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Frank McCormick

Frank McCormick

Position(s):
1B, 2B, OF
Nicknames:
Buck
Born:
June 9, 1911
Bats:
Right
Throws:
Right
Height:
6' 4"
Weight:
205 lbs
Major League Debut:
9-11-1934 with CIN
Allstar Selections:
1940 MVP

Intro

One of the most difficult batters to strike out in baseball history, towering Frank McCormick won the 1940 National League Most Valuable Player Award. As one of the big bats in the middle of their lineup, McCormick drove in 100 or more runs four times for the Cincinnati Reds, and helped the team to back-to-back pennants in 1939-1940. In his first three full seasons in the majors, he led the NL in hits. He retired with a .299 career average - four hits shy of the .300 mark.

Unform Number

#10

Minor Leages

Stuck in a logjam in the Reds' farm system, McCormick spent most of the 1935, 1936, and 1937 seasons in the minors. When he got his chance with Cincinnati in 1938, he led the NL in at-bats and hits.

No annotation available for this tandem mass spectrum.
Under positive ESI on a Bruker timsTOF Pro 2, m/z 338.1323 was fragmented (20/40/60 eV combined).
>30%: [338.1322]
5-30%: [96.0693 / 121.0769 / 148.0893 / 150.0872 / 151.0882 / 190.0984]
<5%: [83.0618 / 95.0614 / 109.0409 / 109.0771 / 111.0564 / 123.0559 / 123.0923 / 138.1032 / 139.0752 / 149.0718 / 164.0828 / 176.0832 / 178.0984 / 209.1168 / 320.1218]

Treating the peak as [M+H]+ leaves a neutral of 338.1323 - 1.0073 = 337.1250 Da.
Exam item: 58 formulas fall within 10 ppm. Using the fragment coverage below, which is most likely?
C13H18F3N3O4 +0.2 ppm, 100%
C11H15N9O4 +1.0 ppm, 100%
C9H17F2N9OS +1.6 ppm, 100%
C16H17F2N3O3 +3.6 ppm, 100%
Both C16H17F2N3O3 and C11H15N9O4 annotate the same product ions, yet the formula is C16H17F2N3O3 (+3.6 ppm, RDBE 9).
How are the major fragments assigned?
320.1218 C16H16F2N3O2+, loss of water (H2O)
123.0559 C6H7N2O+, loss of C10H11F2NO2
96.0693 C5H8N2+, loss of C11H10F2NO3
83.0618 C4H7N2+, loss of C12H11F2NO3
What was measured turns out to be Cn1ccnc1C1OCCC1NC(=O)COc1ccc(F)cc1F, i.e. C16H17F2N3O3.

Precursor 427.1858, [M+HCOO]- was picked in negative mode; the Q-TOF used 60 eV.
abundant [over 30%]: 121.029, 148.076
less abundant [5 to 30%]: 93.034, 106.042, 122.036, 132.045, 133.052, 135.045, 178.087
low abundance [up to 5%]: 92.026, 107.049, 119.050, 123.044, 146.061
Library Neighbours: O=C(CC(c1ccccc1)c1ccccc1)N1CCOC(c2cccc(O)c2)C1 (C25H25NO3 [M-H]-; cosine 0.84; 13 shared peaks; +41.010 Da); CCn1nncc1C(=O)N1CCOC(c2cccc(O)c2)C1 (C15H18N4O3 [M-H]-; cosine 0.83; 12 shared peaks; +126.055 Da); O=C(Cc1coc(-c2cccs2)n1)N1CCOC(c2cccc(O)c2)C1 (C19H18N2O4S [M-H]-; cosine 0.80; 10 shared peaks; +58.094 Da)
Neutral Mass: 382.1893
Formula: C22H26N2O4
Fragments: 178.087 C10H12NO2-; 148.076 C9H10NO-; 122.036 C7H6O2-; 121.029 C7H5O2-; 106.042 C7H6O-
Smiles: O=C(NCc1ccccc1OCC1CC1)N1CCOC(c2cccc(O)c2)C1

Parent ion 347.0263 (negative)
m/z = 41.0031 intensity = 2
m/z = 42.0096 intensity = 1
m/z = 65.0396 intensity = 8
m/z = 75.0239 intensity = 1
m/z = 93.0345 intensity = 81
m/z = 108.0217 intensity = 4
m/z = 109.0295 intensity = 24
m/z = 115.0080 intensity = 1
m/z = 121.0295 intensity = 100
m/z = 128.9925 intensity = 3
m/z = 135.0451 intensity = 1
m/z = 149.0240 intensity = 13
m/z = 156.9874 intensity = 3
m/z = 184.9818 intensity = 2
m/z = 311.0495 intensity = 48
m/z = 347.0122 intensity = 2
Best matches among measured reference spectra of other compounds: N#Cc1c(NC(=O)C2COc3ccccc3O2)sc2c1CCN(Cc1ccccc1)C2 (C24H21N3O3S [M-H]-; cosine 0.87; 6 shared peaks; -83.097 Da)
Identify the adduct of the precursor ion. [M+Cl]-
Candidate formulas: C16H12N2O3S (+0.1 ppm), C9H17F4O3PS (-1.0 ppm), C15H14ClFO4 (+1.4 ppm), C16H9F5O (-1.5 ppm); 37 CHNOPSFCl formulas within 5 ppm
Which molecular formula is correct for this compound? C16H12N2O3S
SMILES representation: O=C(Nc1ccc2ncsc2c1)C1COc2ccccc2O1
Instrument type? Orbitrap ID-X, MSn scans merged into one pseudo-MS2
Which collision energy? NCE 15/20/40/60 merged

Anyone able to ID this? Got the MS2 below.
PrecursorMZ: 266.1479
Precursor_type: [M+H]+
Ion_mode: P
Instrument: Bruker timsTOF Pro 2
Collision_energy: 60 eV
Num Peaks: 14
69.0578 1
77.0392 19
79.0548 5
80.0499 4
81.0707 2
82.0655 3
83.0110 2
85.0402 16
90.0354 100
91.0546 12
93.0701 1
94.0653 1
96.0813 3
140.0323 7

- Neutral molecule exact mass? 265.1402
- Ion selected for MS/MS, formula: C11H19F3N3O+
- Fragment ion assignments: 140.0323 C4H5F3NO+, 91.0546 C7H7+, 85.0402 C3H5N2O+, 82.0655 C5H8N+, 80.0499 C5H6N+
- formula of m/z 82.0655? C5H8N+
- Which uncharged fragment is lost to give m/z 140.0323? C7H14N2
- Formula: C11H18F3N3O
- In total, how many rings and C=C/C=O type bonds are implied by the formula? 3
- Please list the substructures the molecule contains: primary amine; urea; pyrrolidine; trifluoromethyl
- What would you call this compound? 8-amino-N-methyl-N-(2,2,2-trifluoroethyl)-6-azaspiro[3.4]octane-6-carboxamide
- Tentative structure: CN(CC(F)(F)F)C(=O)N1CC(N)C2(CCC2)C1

Best Season

He was NL MVP (McCormick received votes for MVP in eight different seasons, and finished in the top five three times), and he led the Reds to their first World Series title in 21 years. He struggled in the World Series against Detroit, but his double did start the game-winning rally for Cincinnati in the seventh inning of the seventh game.

Factoid 1

First baseman Frank McCormick was selected to the All-Star team in nine consecutive seasons, from 1938-1946.

Transition

December 10, 1945: Purchased by the Philadelphia Phillies from the Cincinnati Reds for $30,000. May 14, 1947: Released by the Philadelphia Phillies. May of 1947: Signed as a Free Agent with the Boston Braves. October 28, 1948: Released by the Boston Braves.

Strengths

Putting the ball in play and driving in runners.

Weaknesses

Drawing walks.

Feats

McCormick once went 138 consecutive games without an error at first base - a record at the time... Big Frank played 682 straight games for the Reds, spanning 1938-1942.

Notes

According to biographer Sheldon Appleton: In 1949, McCormick managed the Quebec Braves in the Canadian-American League and led them to a 90-win season - 34 more than the previous year - and to a playoff sweep and the league championship. Nevertheless, he did not remain as a manager. He continued to be involved with baseball as a coach, scout and television broadcaster for the Reds and as director of group and season ticket sales for the New York Yankees.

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